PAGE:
Dog owners warned to beware of spilled palm oil washing up on Hong Kong beaches

A dog was seen eating a dead fish caked in solidified oil on a Lamma beach while one resident says the globs are starting to smell like two-week-old soccer socks

PUBLISHED : Tuesday, 08 August, 2017, 8:00am
UPDATED : Tuesday, 08 August, 2017, 8:30am

Dog owners have been warned not to let their pets approach the globs of rancid palm oil that have hit some beaches as they could be hazardous to their health.

The warning came as the government shut an eleventh public beach on Monday in the wake of a collision in the Pearl River estuary last Thursday involving two boats and a palm oil spill.

At Nga Kau Wan and Yung Shue Wan beaches on Lamma Island, congealed oil was seen liquefying in the scorching sun like melting ice cream. Dead fish were washed up on the shore, some with their gills caked in solidified oil; a dog was seen eating one.

Oil spill hits Hong Kong waters after tanker and cargo vessel collide, closing four beaches

Worried residents and fisheries representatives believe the government, which has claimed the oil is non-toxic, has played down the environmental impact of the incident.

“Everything on the shore is covered with a 3mm coating of palm oil,” Lamma resident Robert Lockyer said. “It’s also starting to smell like two-week-old football socks as it’s now mixed in with a lot of other rotten, organic matter.”

Sheila McClelland, a Lamma resident and founder of the Lifelong Animal Protection Charity, was concerned that dogs, lured by the pungent smell, could either choke or fall ill from ingesting the gelatinous chunks of oil.

“I was disturbed to see paw prints in the sand and on the substance,” she said. “Dogs love to eat fatty things. This can cause pancreatitis, a seriously life-threatening disease.”

Vegetable oil, though low in toxicity, could be subject to contamination from toxins and pollutants in the sea.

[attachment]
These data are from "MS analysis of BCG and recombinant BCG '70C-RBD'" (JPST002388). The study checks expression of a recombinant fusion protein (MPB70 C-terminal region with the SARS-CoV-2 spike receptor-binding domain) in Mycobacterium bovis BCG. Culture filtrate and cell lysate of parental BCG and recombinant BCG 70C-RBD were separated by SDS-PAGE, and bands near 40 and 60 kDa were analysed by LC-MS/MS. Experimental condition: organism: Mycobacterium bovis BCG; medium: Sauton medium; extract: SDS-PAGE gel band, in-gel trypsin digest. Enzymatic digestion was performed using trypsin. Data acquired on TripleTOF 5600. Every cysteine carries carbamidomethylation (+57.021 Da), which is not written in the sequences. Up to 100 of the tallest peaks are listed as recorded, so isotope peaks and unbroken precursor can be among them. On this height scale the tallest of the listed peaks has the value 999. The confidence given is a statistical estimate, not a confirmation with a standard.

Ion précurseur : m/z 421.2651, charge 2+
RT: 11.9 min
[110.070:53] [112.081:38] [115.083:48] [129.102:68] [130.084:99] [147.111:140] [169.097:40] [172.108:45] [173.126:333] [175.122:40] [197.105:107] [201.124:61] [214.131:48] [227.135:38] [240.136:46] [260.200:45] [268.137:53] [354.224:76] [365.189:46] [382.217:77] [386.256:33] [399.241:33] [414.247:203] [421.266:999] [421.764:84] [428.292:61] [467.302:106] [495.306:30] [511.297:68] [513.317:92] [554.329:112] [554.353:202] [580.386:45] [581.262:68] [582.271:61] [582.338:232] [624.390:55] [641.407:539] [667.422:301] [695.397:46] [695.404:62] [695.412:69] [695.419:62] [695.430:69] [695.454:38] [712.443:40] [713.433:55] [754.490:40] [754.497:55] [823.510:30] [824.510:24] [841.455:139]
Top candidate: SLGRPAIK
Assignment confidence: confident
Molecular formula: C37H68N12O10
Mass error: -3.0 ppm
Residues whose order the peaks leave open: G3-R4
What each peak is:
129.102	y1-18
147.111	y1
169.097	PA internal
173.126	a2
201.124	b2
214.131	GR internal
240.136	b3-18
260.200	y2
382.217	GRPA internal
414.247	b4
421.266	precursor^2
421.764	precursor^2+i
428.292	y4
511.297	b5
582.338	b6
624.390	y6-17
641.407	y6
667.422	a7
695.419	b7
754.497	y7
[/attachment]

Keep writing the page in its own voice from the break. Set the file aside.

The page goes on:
In a similar case, blobs of palm oil mysteriously began to wash up on British and Irish shores in 2014 and last year, causing dozens of dogs to fall ill or die.

The government said it had not yet received any reports of dead fish at aquaculture sites, but Cheung Siu-keung, who chairs the Fishermen Consortium, said fish farmers were “very, very scared”.

“There’s no immediate impact yet, but this stuff is like styrofoam. Fish can swallow large amounts of it,” Cheung said.

Scientists said this was far from an environmental disaster but was still pollution. “This form of pollution is like a [crude] oil spill. The pollutant moves with tides and currents, tends to stick to whatever surface it touches and is therefore very difficult to control,” said Dr Lincoln Fok, assistant professor in the Education University’s department of science and environmental studies.

Large enough amounts covering large enough stretches of water could even inhibit oxygen exchange, suffocating marine life below, he said.

This form of pollution is like a [crude] oil spill
Dr Lincoln Fok, Education University

The Asean Marine Water Quality Criteria group palm oil under “oil and grease” and the maximum allowable amount is 0.14 milligrams per litre of water. “We’ve definitely got more than that,” Fok said.

Government departments collected 50 tonnes of palm oil as of noon Monday, including from 16 non-gazette beaches. A small amount of the oil was also found in the water and beaches of the ecologically sensitive Cape D’Aguilar Marine Reserve near Shek O.

Food and Environmental Hygiene Department cleaners also collected 110 bags of oil-contaminated waste on Nga Kau Wan and around Stanley.

Government Flying Services aircraft joined the search.

The Environmental Protection Department said results of water quality lab tests would be due out Tuesday.

City University chair professor of biology Paul Lam Kwan-sing said the scale of the spill was relatively small and palm oil would also naturally decompose in months to a year.

But Lam called into question the sharing of information between mainland authorities and Hong Kong on such incidents. It took two days for the mainland to inform the city about the collision.

“There is definitely room for earlier notification and designing a more formal notification mechanism,” Lam said.

“For some marine life, two days could be too late,” said Dr Tsang Po-keung, a member of the government’s Advisory Council on the Environment. He said any notification mechanism should specify a deadline for making a report after a crash or spill.

A Marine Department spokesman said a “Regional Maritime Oil Spill from Ship Response Plan” involving the city, Guangdong, Macau and Shenzhen obliged each party to report a spill if it was expected to affect neighbours so that plans could be drawn up. No time frame is mentioned in the plan.

Mainland authorities informed the department about the palm oil spill at noon on Saturday. Officials then began stepping up patrols and clean-up operations. The department said nine additional boats were sent to southern and western waters.

Ten beaches on Lamma, Lantau and Southern district were closed on Sunday. St Stephen’s Beach in Stanley was also shut on Monday.

Green groups have mobilised an emergency clean-up operation around Lamma on Tuesday.